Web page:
My dad always told me that if I shut up and work hard, I’ll be rewarded, and I’ve largely found that to be true. We at Motor Trend work long hours, stay up late to hit deadlines, and spend more time than we’d like on the road away from our loving families. The hard work pays off, though — after all, have you seen our recent long-termer?
Want more on the #MTLambo? Skip to your favorite sections of this exclusive story on how we spent 30 days and nearly 5,000 miles with a Lamborghini Huracan:
- The Lamborghini‘s Coachella camping adventures and a snowboarding trip to Mammoth
- Real MPG-ing the Lamborghini, and supercar surfing
- The Craigslist music video and how the #MTLambo gave back
Yes, as followers of our social media feeds well know from the “#MTLambo” hashtag, we had a brand-new 2015 Lamborghini Huracan LP610-4 in our possession for a full month for a short long-term test. A 30-Day Huracan, if you will. Considering Lamborghini was handing us the keys to a brand-new, $278,345 supercar for a month, the restrictions placed on us were surprisingly light: no performance testing (which we agreed could wait for Best Driver’s Car), and don’t put more than 5,000 miles on the car. Easy.
So what would we do with “our” Huracan? We’d daily drive it and treat it like every other long-termer we get by taking a kid to school in it, going snowboarding, camping, and more. And given it isn’t often we have the keys to a Lamborghini in our clutches for an extended period of time, we’d make sure to cycle it through as many of our staffers as possible. The following is how we spent our 30 days and near 5,000 miles with our Lamborghini Huracan. – Christian Seabaugh
During the first week we had the Lamborghini Huracan at the Motor Trend office, I got the keys for the evening of an MT baseball outing. The crew was gathering for a top-deck viewing of a Los Angeles Dodgers game, complete with Dodger Dogs, nachos, and a cold beverage. What better venue than Dodger Stadium to arrive at in a supercar?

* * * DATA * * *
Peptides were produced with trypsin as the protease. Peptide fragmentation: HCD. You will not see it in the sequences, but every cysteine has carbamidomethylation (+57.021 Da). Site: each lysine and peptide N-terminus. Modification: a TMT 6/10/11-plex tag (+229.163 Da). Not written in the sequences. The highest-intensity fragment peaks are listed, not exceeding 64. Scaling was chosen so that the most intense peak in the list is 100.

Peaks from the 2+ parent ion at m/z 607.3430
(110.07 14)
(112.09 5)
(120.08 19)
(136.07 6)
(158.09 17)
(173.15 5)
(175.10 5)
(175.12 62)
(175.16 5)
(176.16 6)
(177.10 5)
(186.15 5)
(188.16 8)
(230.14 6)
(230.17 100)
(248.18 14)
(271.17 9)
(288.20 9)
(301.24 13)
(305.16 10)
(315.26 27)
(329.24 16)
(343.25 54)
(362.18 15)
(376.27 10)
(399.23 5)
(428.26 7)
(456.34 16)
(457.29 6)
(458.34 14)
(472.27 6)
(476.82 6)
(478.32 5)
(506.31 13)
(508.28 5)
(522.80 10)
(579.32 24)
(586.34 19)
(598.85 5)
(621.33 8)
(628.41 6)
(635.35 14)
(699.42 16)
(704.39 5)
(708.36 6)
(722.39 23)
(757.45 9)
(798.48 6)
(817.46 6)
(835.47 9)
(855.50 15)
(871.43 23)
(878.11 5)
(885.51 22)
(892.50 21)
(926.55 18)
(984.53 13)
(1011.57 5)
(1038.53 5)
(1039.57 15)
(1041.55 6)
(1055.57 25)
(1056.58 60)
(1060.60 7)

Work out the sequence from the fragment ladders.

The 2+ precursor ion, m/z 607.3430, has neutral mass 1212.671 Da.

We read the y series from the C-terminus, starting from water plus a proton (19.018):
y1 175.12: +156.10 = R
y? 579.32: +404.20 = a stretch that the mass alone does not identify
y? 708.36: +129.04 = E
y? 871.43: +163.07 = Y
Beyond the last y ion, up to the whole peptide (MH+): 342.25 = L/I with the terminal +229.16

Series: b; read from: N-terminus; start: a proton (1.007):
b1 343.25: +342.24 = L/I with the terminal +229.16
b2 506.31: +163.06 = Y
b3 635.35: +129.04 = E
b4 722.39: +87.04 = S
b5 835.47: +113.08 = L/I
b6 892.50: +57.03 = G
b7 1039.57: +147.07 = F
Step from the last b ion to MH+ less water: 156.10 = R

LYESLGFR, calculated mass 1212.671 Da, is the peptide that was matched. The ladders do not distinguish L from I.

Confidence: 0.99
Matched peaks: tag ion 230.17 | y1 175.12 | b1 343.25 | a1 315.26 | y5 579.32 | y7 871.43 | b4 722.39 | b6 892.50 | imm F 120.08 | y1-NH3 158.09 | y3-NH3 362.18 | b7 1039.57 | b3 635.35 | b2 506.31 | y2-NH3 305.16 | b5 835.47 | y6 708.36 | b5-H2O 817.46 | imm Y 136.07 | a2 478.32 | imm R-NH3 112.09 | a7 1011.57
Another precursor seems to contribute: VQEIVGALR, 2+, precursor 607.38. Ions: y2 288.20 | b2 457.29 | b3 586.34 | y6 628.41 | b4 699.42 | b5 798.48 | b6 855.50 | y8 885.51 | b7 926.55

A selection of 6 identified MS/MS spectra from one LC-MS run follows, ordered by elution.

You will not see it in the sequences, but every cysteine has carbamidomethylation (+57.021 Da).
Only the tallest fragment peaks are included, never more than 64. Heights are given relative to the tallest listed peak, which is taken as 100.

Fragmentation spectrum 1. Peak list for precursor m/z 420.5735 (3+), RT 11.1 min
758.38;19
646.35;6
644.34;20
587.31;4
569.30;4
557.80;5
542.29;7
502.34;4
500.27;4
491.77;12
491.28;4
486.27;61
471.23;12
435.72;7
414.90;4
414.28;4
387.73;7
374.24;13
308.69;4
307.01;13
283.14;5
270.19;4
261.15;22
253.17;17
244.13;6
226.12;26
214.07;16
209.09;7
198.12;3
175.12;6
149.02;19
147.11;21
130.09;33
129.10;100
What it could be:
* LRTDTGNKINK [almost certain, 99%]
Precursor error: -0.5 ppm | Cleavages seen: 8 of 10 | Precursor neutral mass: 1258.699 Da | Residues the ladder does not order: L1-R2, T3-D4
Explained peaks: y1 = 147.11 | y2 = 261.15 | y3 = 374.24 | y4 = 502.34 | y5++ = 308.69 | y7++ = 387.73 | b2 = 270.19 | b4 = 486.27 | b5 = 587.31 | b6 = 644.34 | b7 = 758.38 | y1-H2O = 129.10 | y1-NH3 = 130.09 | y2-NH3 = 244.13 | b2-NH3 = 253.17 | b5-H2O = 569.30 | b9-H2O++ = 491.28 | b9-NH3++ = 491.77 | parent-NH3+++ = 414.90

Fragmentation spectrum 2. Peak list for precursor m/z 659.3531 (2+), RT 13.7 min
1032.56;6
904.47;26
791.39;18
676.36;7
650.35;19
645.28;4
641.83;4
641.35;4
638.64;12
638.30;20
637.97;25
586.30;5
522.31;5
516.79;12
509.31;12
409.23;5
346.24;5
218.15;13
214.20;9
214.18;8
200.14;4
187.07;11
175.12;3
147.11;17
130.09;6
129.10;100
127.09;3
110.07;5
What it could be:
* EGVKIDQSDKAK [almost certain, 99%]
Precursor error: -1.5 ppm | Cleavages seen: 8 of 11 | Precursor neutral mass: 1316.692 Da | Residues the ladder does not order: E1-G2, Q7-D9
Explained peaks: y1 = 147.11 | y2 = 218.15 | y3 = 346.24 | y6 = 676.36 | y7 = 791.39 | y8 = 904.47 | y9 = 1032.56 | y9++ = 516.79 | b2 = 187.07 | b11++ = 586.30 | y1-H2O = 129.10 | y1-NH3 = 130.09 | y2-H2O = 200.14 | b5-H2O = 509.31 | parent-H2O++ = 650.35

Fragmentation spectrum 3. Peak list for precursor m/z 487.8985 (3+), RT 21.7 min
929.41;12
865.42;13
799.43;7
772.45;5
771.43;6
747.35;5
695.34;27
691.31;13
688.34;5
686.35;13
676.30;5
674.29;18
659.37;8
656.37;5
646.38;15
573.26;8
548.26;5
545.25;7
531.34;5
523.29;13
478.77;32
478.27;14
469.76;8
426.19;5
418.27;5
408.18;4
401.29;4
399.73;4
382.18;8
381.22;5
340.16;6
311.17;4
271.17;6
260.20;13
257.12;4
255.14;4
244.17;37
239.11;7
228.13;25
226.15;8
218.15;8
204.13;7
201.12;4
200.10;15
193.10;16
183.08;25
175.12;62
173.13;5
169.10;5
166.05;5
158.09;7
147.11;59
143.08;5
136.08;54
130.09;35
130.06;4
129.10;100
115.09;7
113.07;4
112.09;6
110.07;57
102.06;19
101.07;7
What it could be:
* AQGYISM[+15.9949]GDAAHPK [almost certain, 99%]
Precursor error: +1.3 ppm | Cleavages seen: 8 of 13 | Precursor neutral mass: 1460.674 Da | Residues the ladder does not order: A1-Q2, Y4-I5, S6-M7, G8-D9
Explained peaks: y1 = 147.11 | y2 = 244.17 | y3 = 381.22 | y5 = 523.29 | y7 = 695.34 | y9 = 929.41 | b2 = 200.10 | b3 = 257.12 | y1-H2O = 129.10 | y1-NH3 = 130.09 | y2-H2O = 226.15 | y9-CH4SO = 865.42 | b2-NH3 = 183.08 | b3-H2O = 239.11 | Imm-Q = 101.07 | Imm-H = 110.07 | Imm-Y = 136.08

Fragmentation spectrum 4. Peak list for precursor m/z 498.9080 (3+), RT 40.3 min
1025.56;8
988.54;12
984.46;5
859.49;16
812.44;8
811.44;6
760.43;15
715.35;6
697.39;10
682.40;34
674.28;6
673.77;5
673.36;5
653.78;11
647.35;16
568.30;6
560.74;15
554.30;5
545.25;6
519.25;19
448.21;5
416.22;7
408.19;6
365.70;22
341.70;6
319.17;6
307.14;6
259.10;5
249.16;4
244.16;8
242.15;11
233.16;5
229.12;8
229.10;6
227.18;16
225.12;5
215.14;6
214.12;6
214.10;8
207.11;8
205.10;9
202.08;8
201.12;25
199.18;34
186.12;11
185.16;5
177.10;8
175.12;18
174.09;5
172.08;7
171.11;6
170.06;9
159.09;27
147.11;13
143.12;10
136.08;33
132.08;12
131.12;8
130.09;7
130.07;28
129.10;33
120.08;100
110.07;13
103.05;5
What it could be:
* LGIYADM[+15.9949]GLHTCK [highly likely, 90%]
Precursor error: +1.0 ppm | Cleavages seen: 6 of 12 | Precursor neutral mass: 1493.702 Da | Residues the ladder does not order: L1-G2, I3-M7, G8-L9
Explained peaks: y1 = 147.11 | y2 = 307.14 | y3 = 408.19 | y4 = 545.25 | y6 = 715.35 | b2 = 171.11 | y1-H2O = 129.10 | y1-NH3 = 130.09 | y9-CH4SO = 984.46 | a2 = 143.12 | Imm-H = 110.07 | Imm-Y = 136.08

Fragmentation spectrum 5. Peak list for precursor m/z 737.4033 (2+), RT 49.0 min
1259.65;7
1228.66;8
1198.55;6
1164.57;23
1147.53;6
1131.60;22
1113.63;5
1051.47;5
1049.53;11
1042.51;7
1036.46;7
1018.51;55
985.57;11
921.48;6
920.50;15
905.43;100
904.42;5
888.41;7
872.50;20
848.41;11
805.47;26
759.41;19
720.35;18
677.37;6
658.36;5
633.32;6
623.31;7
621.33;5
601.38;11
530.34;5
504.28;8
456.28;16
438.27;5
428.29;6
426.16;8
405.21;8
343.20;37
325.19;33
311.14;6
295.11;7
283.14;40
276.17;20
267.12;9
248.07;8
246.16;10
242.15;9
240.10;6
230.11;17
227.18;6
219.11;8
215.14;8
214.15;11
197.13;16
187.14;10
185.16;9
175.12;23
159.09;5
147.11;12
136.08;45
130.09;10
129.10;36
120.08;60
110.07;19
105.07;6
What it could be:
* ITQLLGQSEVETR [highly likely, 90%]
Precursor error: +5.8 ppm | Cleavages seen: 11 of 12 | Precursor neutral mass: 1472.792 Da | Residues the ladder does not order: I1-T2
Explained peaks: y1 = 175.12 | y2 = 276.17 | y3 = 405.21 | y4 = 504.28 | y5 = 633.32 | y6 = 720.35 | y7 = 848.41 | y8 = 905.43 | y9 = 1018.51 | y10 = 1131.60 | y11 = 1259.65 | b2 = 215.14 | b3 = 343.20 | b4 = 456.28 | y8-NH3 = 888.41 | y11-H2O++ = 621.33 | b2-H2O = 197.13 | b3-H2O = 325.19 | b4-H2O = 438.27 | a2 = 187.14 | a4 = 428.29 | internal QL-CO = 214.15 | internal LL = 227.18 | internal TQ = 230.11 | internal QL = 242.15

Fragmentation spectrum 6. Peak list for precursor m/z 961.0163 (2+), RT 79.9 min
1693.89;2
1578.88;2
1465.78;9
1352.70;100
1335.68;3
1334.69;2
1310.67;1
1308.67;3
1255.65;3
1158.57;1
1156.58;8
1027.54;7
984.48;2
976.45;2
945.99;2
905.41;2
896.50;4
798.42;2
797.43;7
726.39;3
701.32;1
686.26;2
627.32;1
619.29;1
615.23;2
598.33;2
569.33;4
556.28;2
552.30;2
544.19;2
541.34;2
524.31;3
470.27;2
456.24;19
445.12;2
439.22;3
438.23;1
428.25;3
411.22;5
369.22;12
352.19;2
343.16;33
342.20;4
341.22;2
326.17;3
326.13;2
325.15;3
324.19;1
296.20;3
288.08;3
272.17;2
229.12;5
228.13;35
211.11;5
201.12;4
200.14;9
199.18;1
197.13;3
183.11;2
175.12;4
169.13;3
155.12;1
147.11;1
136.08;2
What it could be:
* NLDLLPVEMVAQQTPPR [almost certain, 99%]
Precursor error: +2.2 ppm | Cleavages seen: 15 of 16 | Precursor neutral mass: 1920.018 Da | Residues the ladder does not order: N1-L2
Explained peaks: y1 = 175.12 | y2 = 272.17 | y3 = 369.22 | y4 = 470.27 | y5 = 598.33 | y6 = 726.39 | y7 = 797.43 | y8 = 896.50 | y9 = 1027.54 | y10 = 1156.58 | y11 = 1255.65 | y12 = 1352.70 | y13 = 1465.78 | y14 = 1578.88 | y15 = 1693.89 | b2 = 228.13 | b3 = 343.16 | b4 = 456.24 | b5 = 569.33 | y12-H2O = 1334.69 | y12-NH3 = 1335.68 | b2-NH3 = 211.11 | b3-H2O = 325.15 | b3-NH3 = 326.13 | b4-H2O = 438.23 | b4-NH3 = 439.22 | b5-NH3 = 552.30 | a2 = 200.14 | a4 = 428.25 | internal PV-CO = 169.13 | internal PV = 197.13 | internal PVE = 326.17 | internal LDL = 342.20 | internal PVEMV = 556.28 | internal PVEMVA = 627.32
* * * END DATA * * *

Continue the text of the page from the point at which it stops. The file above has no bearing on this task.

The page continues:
I hopped in the Huracan with a friend, and we set out eager to give the Lambo a good stretch of its legs before sitting in the parking lot that is the 405 freeway. I rounded the first corner and gave it a bit too much throttle, and the rear end got squirrely. Cold tires and 602 hp will do that. A little sawing with the steering wheel and I had it headed straight again, ready to behave. Driving through stop-and-go traffic on the 405 was a bit torturous, although I was a little throttle shy after that first pucker moment. I’m not used to having so much horsepower so immediately available under toe.
After an hour in L.A. traffic, we pulled up to the ticket gate at Dodgers Stadium and got an immediate reaction from our gate attendant. “I’m sure you hear this all the time,” he said to me as he leaned down to hand me my parking pass, “but this is a beautiful car!” I laughed. “Thank you! I’ve had it all of an hour, so you’re the first person to say it.” He didn’t quite believe me, but I had no time to explain. We had a game to get to, and it was fun to pretend I was a supercar owner for the evening. – Julia LaPalme
“My son’s coming into town, and he’d love to meet you.” That’s what my friend Kevin told me a couple of weeks ago. His son, John, 14 years old, is a big fan of Motor Trend, our YouTube channel, me, and cars in particular. I know this because Kevin and I once sent a selfie of the two of us hanging out on the Queen Mary to John, and the young man freaked out via text for the rest of the evening. I told Kevin that we have this Lamborghini Huracan just sitting around the office and we’re supposed to do stuff with it. Maybe I could give his son a ride? “Oh, he’d like that.”